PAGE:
With the Cavaliers falling short in the NBA playoffs and the Indians’ reverting back to their mid-1980s ineptitude, Cleveland fans are starved for some winning.
Lacking an identity from the top down since their reincarnations, the Browns’ have been mismanaged by three separate regimes since the Lerner Family was awarded the franchise in 1999.
Eric Mangini is the latest to take a chance at rebuilding the once-proud franchise after three up an down years at the helm of the New York Jets.
What Mangini lacks in personality and forthrightness he makes up with attention to detail and accountability. The latter is something that has been missing in Cleveland for a long time.
While Mangini may or may not be able to generate a winning record in his first year along the shores of Lake Erie, how he constructs the team is of much more importance.
Since their return, the Browns have not just played bad football. At times, it would be hard to classify the product on the field as professional football.
If Mangini can make the Browns look like a professional football team for 16 weeks, it would be a giant step in the right direction.
Minimal penalties, competent games plans and putting players in a position to succeed are things that have not been seen on the North Coast for the last 10 years.
These things along with crisp execution and motivation need to be laid as the foundation to establish a consistent winning franchise in the NFL.
While establishing this foundation is key, the wins will not follow quickly in 2009 as the Browns face a serious lack of talent on both sides of the ball.
This is why the 2009 campaign cannot be judged by the win column. How many players and at what positions are what Mangini’s Browns should be evaluated upon.
On offense it’s time to turn over the reins to Brady Quinn and see what he can do. A first round draft pick QB needs at least two seasons to be evaluated properly.
Brady Quinn has had three games. The likes of Ryan Leaf, Akili Smith and Heath Shuler have gotten more than that.
No offense to Derek Anderson, but we have seen what he can and cannot do. He may be a serviceable NFL QB, but the need to evaluate Quinn is paramount to 2009.
Because if neither Quinn nor Anderson is the answer, then the Browns have a huge hole they need to fill for 2010 and beyond.
The rest of the offense is young and their development must parallel Quinn’s. A number of questions need to be answer that will determine the direction of the franchise for 2009 and beyond.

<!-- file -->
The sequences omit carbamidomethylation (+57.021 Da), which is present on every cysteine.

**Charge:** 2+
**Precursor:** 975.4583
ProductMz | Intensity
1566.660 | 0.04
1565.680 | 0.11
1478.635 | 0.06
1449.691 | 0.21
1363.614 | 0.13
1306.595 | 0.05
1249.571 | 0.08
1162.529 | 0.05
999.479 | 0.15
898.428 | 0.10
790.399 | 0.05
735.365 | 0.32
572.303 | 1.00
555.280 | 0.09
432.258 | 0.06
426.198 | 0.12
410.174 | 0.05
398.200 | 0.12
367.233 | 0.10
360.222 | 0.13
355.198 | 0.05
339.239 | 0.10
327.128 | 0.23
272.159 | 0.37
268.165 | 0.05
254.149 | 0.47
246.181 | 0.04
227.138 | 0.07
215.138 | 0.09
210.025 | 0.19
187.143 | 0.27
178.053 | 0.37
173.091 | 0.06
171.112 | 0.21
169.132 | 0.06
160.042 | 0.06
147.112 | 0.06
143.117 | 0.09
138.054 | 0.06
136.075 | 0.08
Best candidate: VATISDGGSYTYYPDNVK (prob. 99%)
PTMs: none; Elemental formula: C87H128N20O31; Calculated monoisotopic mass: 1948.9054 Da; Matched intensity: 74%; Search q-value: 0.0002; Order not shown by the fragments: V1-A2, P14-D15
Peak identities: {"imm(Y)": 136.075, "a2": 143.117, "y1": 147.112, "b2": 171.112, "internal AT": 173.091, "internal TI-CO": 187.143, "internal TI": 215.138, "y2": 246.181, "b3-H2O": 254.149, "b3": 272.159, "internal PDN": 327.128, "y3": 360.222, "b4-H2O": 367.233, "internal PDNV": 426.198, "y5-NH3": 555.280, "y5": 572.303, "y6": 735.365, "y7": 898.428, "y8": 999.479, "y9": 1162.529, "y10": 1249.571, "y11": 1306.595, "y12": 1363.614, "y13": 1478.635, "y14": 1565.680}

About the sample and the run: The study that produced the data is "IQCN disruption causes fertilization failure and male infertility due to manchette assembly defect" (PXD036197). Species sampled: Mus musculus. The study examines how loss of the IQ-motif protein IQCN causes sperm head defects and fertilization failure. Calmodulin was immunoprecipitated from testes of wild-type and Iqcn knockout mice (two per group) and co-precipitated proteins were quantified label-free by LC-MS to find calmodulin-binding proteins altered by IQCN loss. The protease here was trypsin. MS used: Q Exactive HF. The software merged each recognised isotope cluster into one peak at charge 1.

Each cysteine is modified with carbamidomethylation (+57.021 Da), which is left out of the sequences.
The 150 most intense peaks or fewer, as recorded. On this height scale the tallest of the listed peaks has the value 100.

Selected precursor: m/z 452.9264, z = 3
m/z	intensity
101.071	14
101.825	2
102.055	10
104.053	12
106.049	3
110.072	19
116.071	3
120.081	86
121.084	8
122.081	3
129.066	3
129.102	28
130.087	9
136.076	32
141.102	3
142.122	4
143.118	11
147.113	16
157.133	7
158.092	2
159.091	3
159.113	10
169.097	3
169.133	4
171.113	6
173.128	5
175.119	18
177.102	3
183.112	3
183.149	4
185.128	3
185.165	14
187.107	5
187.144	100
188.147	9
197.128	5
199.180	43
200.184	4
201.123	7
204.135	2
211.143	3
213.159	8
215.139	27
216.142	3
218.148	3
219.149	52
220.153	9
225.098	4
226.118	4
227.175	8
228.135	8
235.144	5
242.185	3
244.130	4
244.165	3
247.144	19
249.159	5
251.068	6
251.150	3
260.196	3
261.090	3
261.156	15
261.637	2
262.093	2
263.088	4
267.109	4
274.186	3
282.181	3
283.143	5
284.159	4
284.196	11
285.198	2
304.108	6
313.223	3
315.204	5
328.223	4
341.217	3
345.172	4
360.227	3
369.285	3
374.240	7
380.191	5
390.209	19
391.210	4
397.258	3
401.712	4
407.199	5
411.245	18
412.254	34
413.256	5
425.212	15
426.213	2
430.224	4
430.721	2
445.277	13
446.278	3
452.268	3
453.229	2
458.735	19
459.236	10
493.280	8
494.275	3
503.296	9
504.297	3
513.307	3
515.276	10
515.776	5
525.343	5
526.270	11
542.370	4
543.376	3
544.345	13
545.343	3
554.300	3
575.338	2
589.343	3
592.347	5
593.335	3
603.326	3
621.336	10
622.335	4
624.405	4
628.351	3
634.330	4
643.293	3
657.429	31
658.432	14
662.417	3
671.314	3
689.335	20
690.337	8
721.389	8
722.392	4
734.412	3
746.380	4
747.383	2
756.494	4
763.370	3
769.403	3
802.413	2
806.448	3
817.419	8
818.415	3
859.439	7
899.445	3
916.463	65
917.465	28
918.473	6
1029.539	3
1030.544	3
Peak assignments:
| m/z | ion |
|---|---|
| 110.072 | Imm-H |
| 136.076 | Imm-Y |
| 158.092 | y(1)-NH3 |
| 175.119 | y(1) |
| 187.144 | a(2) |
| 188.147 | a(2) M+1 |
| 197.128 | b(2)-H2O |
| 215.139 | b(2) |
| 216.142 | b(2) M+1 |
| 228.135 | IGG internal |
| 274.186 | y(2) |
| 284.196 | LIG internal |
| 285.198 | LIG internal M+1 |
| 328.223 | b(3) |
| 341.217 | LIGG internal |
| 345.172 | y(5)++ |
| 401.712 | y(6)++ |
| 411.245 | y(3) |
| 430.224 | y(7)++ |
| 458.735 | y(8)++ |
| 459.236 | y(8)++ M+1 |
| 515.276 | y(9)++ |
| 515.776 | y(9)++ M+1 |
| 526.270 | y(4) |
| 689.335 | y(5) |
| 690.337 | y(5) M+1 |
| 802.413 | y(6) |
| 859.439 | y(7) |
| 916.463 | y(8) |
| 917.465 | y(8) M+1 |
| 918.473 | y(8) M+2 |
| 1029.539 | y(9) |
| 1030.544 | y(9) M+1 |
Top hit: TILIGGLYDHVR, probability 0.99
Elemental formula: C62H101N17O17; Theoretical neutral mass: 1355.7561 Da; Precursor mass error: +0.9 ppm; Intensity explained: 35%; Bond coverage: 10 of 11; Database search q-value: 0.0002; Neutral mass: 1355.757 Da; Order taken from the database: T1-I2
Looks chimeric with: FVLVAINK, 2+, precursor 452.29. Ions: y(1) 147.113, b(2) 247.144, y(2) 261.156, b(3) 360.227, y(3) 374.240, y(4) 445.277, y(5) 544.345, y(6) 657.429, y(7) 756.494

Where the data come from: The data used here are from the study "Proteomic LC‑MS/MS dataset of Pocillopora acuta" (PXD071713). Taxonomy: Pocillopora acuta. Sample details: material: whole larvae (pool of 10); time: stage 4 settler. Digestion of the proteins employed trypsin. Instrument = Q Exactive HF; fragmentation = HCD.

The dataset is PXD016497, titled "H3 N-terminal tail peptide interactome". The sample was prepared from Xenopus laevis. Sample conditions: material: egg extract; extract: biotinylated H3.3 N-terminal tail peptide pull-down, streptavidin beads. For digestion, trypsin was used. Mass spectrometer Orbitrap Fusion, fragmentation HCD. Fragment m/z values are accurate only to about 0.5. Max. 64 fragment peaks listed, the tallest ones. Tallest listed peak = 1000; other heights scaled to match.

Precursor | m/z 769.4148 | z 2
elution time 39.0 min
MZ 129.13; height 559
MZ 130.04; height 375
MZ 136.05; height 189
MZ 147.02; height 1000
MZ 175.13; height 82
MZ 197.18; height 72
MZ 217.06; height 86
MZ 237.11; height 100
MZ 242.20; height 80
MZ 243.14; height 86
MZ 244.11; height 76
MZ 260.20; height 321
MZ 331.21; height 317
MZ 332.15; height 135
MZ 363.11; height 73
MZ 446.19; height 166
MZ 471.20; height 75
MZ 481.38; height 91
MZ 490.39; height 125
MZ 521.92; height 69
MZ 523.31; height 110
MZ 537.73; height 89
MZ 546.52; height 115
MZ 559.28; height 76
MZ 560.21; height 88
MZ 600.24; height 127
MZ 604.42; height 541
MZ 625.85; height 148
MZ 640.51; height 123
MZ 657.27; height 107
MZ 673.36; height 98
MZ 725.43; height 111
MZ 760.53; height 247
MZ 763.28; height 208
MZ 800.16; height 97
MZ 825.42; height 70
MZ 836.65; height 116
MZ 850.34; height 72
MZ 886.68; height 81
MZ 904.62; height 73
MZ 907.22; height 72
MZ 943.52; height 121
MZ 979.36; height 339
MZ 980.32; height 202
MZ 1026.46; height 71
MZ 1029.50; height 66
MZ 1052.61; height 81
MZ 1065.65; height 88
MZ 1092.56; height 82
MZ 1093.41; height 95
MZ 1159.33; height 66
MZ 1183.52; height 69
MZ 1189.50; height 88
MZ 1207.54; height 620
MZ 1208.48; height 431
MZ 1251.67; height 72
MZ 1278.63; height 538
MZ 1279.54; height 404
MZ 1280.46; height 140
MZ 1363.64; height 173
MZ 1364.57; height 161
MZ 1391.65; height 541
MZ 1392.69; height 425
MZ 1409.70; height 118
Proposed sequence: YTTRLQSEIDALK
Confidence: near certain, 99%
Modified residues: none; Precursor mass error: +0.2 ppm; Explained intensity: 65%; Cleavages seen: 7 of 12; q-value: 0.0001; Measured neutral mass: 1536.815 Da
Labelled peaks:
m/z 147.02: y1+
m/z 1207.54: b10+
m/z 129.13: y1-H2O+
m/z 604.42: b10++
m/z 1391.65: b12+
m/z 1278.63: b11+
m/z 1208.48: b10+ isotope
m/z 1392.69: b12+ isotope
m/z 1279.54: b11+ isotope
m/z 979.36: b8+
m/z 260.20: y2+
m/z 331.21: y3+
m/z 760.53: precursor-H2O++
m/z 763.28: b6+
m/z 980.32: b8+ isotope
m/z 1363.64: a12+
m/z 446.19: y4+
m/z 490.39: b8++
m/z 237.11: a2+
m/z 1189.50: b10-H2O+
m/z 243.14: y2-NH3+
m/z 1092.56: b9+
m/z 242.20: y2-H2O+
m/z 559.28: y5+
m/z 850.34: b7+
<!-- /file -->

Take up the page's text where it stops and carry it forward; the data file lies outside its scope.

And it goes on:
Can James Davis and Jerome Harrison be a formative duo to supplant Jamal Lewis in 2010 if not sooner?
How will Brian Robiskie and Mohammed Massaquoi develop as complements to Braylon Edwards?
Does Edwards fit into Cleveland’s long term plans and can he realize the enormous potential that rests deep inside?
The Browns also need to develop a cohesive offensive line. The offensive line is always more than the sum of its parts.
In 2007, moving Ryan Tucker to guard somehow made The Human Parking Cone, Kevin Shaffer, into a serviceable NFL right tackle.
Rookie Alex Mack is thrown into the fire at center with Joe Thomas and Eric Steinbach anchoring the left side of the line. How this unit gels will undoubtedly affect the development of the offense as a whole.
The defense is an even bigger cause for concern. Shaun Rogers looks to me the only playmaker on that side of the ball in a defense that desperately needs more.
The 3-4 defense demands a hard hitting impact player at ILB. D’Qwell Jackson may be a good second ILB but the Browns will need to find and develop a playmaker.
They also lack the pass rush from the OLB position that Kamerion Wimbley provided in 2006 but has been unable to replicate since.
Without that pass rush, young CBs like Eric Wright and Brandon McDonald are left on island more often that not for way longer than a DB should have to cover.
The safety position is also a concern, as Abe Elam has looked shaky in pre-season and Brodney Pool suffered yet another concussion that may inevitably cut his career short.
A rugged, ball-hawking safety needed to lead the defensive backfield and set the tone across the middle. The Browns have no one ready to fill that role.
So the key for the Browns in 2009 is not how many games they win, but how many players they can develop. Because if they can fill a number of personnel voids internally this year it will minimize the areas that they have to focus on in 2010.
If they do not have the players in place to fill some of these needs, or they are incapable of developing them, then the Browns face a much steeper mountain than they already do climb back to respectability.
In a city that is starved for sports related success, the words patience, progress and development are not popular ones.
But when it comes to the 2009 Cleveland Browns, they are the only ones that can be used to accurately gauge if their campaign is a successful one of not, regardless of what the win column says.